Oversupply and Demand

On December 29th, the Associated Press produced an article that was gobbled up and reprinted by dozens of newspapers around the world. The AP Business Writer, the author of the nonsense, introduced it with this heading: “Canal expansion sets off race among Gulf ports”

“With the recession showing signs of ebbing,” the article begins, “Gulf of Mexico ports hope hundreds of millions of dollars in expansion projects proposed before the downturn will help them capture more trade as the world economy recovers.

“A $ 5.25 billion project to expand the Panama Canal will allow the largest container ships to cut through to the eastern side of North America – and perhaps cut into the dominance of West Coast ports handling freight from Asia.

“Even though the downturn has clouded future trade patterns, port officials said now is the time to be getting ready. Expansions pegged to the Panama Canal project, which is due for completion in 2014, had largely been on the drawing board before the recession began.

“‘There are some ports throughout North America that have said, “Let’s wait and see how long term this economic development is going to last,”’ said Don Allee, chief executive of the Mississippi State Port Authority at Gulfport. ‘But if a port decides to wait, it could be a costly decision.’”

Those in the Gulf ports are either dreaming or scheming because that isn’t how others are sizing up the downturn. An overseas analyst offers this observation: “Oversupply is key challenge faced by shipping: The year 2009 is slipping into the past leaving the global shipping business in troubled waters. Falling freight and charter rates, fallen dry bulk, liquid bulk and containerized shipment orders from shippers, rising bunker charges, banks unwillingness to finance, and above all overcapacity because of the demand-supply mismatch kept the anchor low in most of the major shipping routes around the world. Although the rates are hardening in recent months, it is too little for the crisis-ridden global shipping sector.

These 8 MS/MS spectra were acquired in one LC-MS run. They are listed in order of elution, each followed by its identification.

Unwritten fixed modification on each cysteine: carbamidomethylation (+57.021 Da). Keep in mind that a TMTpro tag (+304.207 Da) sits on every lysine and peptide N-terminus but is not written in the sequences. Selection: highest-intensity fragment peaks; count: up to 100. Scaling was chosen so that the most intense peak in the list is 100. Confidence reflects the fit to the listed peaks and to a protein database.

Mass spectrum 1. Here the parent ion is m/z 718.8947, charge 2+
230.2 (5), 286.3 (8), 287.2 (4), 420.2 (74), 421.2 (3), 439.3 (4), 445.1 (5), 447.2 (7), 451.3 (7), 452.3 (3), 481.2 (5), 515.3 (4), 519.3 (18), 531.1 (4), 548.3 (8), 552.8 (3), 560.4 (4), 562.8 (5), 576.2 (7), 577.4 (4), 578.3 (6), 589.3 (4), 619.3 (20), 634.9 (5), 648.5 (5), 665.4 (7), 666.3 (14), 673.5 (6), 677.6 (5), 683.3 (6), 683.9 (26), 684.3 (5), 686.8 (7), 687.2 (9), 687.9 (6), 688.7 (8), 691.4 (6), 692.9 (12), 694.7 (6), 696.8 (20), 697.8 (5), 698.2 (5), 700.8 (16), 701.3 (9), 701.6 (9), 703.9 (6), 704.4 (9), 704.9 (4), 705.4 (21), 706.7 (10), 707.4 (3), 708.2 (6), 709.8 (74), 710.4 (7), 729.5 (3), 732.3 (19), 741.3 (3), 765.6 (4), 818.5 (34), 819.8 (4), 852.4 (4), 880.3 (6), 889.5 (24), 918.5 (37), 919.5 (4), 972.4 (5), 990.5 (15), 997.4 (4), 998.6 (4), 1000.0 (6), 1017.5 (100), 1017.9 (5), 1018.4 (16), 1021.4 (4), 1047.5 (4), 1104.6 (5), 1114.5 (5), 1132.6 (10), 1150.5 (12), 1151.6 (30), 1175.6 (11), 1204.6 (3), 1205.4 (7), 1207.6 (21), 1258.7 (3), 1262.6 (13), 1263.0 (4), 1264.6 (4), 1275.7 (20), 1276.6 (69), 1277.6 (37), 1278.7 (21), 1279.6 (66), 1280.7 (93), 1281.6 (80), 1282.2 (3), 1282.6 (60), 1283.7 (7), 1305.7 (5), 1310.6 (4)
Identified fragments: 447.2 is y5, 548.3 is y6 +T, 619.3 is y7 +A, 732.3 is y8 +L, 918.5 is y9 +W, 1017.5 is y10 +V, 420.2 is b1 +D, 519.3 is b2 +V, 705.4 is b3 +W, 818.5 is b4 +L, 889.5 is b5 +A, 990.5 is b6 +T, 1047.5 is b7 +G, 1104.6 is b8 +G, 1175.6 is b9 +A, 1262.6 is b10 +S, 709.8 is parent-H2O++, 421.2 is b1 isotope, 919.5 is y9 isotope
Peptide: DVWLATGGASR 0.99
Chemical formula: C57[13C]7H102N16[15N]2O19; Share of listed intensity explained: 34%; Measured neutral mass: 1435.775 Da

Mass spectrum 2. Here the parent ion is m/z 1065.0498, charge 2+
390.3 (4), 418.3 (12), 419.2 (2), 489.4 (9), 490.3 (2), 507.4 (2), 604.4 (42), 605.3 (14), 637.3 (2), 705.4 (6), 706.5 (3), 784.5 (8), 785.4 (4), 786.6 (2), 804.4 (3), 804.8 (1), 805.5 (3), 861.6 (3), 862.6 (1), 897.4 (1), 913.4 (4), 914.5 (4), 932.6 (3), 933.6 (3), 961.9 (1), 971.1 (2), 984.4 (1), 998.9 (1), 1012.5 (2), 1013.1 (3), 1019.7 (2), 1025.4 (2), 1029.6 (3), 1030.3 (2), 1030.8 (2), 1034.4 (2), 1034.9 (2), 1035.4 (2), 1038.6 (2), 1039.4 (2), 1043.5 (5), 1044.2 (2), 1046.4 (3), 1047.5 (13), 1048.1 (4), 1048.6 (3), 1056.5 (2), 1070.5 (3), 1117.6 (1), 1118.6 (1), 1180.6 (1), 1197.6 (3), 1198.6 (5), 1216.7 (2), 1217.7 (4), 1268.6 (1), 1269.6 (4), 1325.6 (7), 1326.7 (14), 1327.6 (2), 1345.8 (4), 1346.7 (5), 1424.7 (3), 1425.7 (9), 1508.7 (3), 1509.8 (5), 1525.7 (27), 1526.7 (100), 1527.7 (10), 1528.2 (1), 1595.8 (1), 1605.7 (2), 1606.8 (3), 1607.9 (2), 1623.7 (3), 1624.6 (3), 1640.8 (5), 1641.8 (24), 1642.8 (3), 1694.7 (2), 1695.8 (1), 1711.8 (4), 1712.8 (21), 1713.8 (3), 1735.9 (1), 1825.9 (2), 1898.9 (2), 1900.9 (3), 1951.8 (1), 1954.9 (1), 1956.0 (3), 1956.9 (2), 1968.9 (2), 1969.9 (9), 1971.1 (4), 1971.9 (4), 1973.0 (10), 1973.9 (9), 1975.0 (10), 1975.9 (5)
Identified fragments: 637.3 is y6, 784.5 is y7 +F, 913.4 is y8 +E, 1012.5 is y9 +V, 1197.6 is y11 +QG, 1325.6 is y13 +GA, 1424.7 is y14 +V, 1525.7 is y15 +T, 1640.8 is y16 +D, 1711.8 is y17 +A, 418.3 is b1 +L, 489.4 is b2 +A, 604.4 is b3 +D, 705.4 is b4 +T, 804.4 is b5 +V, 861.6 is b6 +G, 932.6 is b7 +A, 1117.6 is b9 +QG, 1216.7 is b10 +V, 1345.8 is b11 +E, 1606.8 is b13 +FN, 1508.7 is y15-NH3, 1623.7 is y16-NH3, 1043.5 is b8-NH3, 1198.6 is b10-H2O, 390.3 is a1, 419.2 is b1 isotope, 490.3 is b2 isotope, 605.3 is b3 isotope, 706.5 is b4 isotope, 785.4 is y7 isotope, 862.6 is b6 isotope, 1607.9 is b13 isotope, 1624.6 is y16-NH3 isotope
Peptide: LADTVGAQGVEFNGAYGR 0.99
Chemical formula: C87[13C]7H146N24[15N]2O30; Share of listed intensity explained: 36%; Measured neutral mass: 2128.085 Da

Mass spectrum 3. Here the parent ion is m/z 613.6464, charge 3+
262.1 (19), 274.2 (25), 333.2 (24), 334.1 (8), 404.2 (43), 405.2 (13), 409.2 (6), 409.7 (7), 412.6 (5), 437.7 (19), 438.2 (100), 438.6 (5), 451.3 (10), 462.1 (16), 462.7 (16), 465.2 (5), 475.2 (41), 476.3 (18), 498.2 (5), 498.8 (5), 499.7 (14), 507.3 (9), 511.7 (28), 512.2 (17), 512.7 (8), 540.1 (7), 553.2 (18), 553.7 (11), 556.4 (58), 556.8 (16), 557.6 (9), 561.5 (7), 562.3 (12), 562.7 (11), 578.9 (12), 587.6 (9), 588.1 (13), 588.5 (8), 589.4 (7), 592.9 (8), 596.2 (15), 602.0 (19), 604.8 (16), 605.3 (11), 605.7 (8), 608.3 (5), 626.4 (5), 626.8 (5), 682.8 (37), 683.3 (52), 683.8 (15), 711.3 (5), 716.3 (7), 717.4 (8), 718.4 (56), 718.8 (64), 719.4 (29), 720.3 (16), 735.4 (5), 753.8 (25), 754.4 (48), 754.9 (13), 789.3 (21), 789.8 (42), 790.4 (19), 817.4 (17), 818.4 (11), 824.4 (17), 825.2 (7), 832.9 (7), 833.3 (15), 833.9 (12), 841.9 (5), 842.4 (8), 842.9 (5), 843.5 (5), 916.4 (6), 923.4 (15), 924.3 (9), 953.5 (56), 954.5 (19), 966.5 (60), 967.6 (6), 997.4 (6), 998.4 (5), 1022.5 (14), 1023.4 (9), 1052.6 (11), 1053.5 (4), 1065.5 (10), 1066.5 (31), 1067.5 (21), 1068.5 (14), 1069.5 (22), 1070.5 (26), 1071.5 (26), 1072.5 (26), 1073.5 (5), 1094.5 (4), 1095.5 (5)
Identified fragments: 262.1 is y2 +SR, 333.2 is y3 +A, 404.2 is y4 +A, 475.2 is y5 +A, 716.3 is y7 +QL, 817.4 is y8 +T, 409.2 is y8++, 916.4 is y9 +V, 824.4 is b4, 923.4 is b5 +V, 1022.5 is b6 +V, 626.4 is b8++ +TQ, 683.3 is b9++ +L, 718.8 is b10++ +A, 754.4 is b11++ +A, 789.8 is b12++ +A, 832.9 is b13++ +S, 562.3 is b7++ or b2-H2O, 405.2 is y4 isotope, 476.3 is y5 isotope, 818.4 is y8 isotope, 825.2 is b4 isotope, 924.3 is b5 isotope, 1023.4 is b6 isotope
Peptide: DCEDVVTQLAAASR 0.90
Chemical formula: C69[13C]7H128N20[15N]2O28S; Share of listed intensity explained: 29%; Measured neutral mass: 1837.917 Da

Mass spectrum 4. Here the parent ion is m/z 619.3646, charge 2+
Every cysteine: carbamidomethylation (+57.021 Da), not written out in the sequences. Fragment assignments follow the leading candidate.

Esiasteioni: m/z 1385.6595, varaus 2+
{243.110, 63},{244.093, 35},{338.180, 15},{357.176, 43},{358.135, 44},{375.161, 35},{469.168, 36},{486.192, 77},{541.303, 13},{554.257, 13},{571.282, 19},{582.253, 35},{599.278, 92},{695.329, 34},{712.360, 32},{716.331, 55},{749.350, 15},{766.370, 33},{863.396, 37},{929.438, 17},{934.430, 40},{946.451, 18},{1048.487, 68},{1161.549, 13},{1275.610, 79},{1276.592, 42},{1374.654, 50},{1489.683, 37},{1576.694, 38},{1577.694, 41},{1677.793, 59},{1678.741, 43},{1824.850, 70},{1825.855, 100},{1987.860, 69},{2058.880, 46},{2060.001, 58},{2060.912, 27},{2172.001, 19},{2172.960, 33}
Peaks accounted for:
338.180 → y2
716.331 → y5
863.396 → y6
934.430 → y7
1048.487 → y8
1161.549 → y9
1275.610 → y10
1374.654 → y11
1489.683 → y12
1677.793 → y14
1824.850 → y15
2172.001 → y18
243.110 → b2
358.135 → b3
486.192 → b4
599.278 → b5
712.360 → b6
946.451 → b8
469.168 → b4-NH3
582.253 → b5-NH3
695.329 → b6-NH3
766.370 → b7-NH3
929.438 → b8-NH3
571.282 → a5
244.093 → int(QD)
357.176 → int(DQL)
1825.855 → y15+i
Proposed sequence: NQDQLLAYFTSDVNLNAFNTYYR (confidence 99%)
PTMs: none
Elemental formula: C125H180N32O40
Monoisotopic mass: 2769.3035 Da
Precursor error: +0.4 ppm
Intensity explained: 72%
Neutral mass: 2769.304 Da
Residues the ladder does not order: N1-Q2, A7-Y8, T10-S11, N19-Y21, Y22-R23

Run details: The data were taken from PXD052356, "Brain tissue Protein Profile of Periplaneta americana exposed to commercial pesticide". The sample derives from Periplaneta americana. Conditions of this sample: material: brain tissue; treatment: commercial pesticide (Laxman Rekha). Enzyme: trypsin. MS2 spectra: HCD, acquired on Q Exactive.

“Michelle Byrne, Head of Shipping and Freight Transport at Business Monitor International (BMI), the global industry research and analysis firm based in London, said: ‘The main challenge facing not only the shipping lines in the Gulf (but also globally) is oversupply. The container sector is still struggling with a dearth of vessels, compared to the volumes of trade that need shipping …’”

Struggling? The world’s top 22 ocean container carriers lost some $ 11 billion in the first nine months of the year and are expecting further losses in 2010.

Those carriers, to be truthful, can do nothing to prevent their future losses. It all begins and ends with joblessness in the U.S., and as long as the average American is without a job, the ever-diminishing “sine qua non” – the buying power which fuels the world’s economy – will sustain the “supply-demand mismatch” and the world-wide economy will continue to plummet.